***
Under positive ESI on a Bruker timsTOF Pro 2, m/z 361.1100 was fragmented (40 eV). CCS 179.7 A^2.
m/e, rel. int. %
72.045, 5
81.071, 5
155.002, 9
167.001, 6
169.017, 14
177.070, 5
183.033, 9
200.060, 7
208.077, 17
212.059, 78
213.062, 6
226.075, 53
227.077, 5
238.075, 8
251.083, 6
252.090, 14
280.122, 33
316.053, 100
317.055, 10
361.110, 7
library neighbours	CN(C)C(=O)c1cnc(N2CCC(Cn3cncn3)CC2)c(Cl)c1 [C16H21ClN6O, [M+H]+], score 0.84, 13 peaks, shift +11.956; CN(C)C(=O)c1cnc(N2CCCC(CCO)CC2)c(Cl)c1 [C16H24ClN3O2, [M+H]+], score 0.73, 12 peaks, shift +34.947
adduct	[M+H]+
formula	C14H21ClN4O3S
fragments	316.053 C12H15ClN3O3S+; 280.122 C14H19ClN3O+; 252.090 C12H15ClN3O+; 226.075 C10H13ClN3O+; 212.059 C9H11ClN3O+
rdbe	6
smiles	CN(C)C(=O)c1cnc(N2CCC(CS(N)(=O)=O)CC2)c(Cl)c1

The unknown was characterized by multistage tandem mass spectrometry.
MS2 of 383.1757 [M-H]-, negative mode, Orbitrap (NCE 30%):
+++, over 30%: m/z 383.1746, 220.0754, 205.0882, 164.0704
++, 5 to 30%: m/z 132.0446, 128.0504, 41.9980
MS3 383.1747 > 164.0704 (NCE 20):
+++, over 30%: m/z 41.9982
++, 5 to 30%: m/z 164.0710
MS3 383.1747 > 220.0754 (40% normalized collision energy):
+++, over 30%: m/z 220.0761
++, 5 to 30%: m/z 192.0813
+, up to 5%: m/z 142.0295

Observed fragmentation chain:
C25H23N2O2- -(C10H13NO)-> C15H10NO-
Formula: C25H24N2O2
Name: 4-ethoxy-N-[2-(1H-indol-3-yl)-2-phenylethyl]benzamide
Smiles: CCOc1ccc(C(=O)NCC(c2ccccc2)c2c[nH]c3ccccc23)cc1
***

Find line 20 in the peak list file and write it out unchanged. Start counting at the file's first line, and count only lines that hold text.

316.053, 100